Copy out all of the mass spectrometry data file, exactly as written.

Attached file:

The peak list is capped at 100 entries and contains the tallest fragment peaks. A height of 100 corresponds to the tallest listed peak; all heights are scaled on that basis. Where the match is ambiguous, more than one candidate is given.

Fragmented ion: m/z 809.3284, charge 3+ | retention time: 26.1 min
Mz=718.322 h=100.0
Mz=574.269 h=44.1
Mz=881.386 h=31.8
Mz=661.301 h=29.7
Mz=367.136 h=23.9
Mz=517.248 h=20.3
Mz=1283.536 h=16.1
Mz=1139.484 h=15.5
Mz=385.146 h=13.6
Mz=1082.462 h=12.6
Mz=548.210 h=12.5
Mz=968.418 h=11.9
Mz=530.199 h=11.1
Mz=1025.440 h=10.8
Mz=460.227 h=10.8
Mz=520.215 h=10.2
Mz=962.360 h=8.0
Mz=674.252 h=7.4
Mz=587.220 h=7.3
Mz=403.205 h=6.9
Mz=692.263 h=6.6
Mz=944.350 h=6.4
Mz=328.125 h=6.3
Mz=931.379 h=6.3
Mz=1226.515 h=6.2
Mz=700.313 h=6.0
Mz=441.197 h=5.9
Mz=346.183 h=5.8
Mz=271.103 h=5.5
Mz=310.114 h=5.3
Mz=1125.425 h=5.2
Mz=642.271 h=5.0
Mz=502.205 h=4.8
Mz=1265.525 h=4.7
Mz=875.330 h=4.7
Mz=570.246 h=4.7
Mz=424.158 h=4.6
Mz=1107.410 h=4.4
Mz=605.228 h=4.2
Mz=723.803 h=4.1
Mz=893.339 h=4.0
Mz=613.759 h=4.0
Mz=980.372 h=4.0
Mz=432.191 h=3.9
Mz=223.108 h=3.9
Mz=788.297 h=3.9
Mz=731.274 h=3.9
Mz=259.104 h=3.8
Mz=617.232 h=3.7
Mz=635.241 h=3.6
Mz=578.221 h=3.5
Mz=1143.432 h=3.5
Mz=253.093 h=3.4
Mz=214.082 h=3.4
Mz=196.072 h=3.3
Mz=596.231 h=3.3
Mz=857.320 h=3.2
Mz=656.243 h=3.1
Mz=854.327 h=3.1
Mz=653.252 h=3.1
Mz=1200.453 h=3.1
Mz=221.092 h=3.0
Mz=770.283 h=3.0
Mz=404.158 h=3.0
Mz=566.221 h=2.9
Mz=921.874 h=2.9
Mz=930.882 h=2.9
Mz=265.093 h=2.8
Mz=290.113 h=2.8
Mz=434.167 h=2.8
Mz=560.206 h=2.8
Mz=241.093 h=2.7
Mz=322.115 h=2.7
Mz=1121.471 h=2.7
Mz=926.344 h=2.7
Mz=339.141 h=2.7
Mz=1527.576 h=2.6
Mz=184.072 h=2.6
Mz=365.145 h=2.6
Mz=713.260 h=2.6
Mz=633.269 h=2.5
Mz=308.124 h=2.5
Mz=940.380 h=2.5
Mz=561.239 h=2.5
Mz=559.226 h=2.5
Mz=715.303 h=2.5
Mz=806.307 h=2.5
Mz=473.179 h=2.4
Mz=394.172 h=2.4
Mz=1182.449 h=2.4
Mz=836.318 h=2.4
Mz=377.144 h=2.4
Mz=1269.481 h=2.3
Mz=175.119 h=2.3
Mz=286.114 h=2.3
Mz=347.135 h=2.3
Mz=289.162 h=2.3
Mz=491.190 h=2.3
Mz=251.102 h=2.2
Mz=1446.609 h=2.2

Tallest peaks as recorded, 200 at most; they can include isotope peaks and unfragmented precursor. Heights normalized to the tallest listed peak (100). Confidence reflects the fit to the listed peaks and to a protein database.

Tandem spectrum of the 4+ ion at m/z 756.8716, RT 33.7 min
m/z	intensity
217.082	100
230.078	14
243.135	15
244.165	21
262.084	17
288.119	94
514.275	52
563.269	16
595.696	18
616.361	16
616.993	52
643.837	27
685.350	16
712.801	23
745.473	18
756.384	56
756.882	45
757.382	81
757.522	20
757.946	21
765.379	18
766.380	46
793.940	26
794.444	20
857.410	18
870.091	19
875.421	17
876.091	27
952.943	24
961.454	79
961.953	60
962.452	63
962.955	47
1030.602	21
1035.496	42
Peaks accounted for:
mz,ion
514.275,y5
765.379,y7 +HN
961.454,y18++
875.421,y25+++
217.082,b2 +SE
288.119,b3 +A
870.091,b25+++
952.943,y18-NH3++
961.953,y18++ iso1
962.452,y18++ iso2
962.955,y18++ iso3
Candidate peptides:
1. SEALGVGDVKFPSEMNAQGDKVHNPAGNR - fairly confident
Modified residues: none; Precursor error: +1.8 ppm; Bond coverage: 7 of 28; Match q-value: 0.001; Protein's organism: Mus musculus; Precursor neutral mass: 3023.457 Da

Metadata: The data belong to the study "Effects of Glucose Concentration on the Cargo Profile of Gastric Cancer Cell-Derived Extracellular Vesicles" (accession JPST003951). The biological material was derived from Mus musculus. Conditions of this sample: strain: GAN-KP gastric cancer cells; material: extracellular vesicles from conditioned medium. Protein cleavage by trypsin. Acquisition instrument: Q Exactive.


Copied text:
The peak list is capped at 100 entries and contains the tallest fragment peaks. A height of 100 corresponds to the tallest listed peak; all heights are scaled on that basis. Where the match is ambiguous, more than one candidate is given.

Fragmented ion: m/z 809.3284, charge 3+ | retention time: 26.1 min
Mz=718.322 h=100.0
Mz=574.269 h=44.1
Mz=881.386 h=31.8
Mz=661.301 h=29.7
Mz=367.136 h=23.9
Mz=517.248 h=20.3
Mz=1283.536 h=16.1
Mz=1139.484 h=15.5
Mz=385.146 h=13.6
Mz=1082.462 h=12.6
Mz=548.210 h=12.5
Mz=968.418 h=11.9
Mz=530.199 h=11.1
Mz=1025.440 h=10.8
Mz=460.227 h=10.8
Mz=520.215 h=10.2
Mz=962.360 h=8.0
Mz=674.252 h=7.4
Mz=587.220 h=7.3
Mz=403.205 h=6.9
Mz=692.263 h=6.6
Mz=944.350 h=6.4
Mz=328.125 h=6.3
Mz=931.379 h=6.3
Mz=1226.515 h=6.2
Mz=700.313 h=6.0
Mz=441.197 h=5.9
Mz=346.183 h=5.8
Mz=271.103 h=5.5
Mz=310.114 h=5.3
Mz=1125.425 h=5.2
Mz=642.271 h=5.0
Mz=502.205 h=4.8
Mz=1265.525 h=4.7
Mz=875.330 h=4.7
Mz=570.246 h=4.7
Mz=424.158 h=4.6
Mz=1107.410 h=4.4
Mz=605.228 h=4.2
Mz=723.803 h=4.1
Mz=893.339 h=4.0
Mz=613.759 h=4.0
Mz=980.372 h=4.0
Mz=432.191 h=3.9
Mz=223.108 h=3.9
Mz=788.297 h=3.9
Mz=731.274 h=3.9
Mz=259.104 h=3.8
Mz=617.232 h=3.7
Mz=635.241 h=3.6
Mz=578.221 h=3.5
Mz=1143.432 h=3.5
Mz=253.093 h=3.4
Mz=214.082 h=3.4
Mz=196.072 h=3.3
Mz=596.231 h=3.3
Mz=857.320 h=3.2
Mz=656.243 h=3.1
Mz=854.327 h=3.1
Mz=653.252 h=3.1
Mz=1200.453 h=3.1
Mz=221.092 h=3.0
Mz=770.283 h=3.0
Mz=404.158 h=3.0
Mz=566.221 h=2.9
Mz=921.874 h=2.9
Mz=930.882 h=2.9
Mz=265.093 h=2.8
Mz=290.113 h=2.8
Mz=434.167 h=2.8
Mz=560.206 h=2.8
Mz=241.093 h=2.7
Mz=322.115 h=2.7
Mz=1121.471 h=2.7
Mz=926.344 h=2.7
Mz=339.141 h=2.7
Mz=1527.576 h=2.6
Mz=184.072 h=2.6
Mz=365.145 h=2.6
Mz=713.260 h=2.6
Mz=633.269 h=2.5
Mz=308.124 h=2.5
Mz=940.380 h=2.5
Mz=561.239 h=2.5
Mz=559.226 h=2.5
Mz=715.303 h=2.5
Mz=806.307 h=2.5
Mz=473.179 h=2.4
Mz=394.172 h=2.4
Mz=1182.449 h=2.4
Mz=836.318 h=2.4
Mz=377.144 h=2.4
Mz=1269.481 h=2.3
Mz=175.119 h=2.3
Mz=286.114 h=2.3
Mz=347.135 h=2.3
Mz=289.162 h=2.3
Mz=491.190 h=2.3
Mz=251.102 h=2.2
Mz=1446.609 h=2.2

Tallest peaks as recorded, 200 at most; they can include isotope peaks and unfragmented precursor. Heights normalized to the tallest listed peak (100). Confidence reflects the fit to the listed peaks and to a protein database.

Tandem spectrum of the 4+ ion at m/z 756.8716, RT 33.7 min
m/z	intensity
217.082	100
230.078	14
243.135	15
244.165	21
262.084	17
288.119	94
514.275	52
563.269	16
595.696	18
616.361	16
616.993	52
643.837	27
685.350	16
712.801	23
745.473	18
756.384	56
756.882	45
757.382	81
757.522	20
757.946	21
765.379	18
766.380	46
793.940	26
794.444	20
857.410	18
870.091	19
875.421	17
876.091	27
952.943	24
961.454	79
961.953	60
962.452	63
962.955	47
1030.602	21
1035.496	42
Peaks accounted for:
mz,ion
514.275,y5
765.379,y7 +HN
961.454,y18++
875.421,y25+++
217.082,b2 +SE
288.119,b3 +A
870.091,b25+++
952.943,y18-NH3++
961.953,y18++ iso1
962.452,y18++ iso2
962.955,y18++ iso3
Candidate peptides:
1. SEALGVGDVKFPSEMNAQGDKVHNPAGNR - fairly confident
Modified residues: none; Precursor error: +1.8 ppm; Bond coverage: 7 of 28; Match q-value: 0.001; Protein's organism: Mus musculus; Precursor neutral mass: 3023.457 Da

Metadata: The data belong to the study "Effects of Glucose Concentration on the Cargo Profile of Gastric Cancer Cell-Derived Extracellular Vesicles" (accession JPST003951). The biological material was derived from Mus musculus. Conditions of this sample: strain: GAN-KP gastric cancer cells; material: extracellular vesicles from conditioned medium. Protein cleavage by trypsin. Acquisition instrument: Q Exactive.